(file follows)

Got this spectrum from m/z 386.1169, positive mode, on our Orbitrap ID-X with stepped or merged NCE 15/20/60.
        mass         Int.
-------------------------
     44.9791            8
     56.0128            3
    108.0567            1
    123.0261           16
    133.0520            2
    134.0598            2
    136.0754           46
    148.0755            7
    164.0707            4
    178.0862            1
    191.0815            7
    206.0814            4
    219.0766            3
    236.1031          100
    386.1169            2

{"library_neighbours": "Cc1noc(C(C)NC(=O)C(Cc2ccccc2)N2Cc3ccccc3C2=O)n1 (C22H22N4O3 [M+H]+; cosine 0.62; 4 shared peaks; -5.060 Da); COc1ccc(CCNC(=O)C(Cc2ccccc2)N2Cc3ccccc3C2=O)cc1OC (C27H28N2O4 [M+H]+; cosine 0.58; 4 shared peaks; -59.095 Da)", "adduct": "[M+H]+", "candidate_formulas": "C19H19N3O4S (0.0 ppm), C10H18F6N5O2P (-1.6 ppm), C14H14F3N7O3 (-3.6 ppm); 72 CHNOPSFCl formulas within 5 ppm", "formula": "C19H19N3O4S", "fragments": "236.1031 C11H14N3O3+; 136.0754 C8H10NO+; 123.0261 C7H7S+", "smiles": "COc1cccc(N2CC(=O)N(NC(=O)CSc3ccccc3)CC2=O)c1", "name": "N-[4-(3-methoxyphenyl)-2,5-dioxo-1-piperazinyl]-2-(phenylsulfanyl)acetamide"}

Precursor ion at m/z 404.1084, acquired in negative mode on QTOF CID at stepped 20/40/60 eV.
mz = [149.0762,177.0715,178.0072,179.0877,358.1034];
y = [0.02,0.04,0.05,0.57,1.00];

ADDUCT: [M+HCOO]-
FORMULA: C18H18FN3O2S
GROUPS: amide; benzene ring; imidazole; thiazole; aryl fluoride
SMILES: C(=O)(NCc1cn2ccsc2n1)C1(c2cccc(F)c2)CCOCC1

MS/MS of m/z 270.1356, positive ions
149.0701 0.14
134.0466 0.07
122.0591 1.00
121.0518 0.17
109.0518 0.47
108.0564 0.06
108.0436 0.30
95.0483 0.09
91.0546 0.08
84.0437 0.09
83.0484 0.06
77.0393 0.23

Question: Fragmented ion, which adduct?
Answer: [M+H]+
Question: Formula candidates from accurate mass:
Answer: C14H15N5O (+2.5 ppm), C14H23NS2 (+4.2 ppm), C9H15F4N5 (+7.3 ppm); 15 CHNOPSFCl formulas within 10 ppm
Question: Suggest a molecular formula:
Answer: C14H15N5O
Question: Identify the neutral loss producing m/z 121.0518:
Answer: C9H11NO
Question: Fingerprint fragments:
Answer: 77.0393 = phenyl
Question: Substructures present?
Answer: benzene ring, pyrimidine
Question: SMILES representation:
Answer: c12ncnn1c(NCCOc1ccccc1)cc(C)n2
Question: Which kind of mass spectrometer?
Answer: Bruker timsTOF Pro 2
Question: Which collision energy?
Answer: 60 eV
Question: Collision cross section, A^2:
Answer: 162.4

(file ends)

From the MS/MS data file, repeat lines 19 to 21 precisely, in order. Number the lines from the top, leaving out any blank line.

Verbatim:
{"library_neighbours": "Cc1noc(C(C)NC(=O)C(Cc2ccccc2)N2Cc3ccccc3C2=O)n1 (C22H22N4O3 [M+H]+; cosine 0.62; 4 shared peaks; -5.060 Da); COc1ccc(CCNC(=O)C(Cc2ccccc2)N2Cc3ccccc3C2=O)cc1OC (C27H28N2O4 [M+H]+; cosine 0.58; 4 shared peaks; -59.095 Da)", "adduct": "[M+H]+", "candidate_formulas": "C19H19N3O4S (0.0 ppm), C10H18F6N5O2P (-1.6 ppm), C14H14F3N7O3 (-3.6 ppm); 72 CHNOPSFCl formulas within 5 ppm", "formula": "C19H19N3O4S", "fragments": "236.1031 C11H14N3O3+; 136.0754 C8H10NO+; 123.0261 C7H7S+", "smiles": "COc1cccc(N2CC(=O)N(NC(=O)CSc3ccccc3)CC2=O)c1", "name": "N-[4-(3-methoxyphenyl)-2,5-dioxo-1-piperazinyl]-2-(phenylsulfanyl)acetamide"}

Precursor ion at m/z 404.1084, acquired in negative mode on QTOF CID at stepped 20/40/60 eV.
mz = [149.0762,177.0715,178.0072,179.0877,358.1034];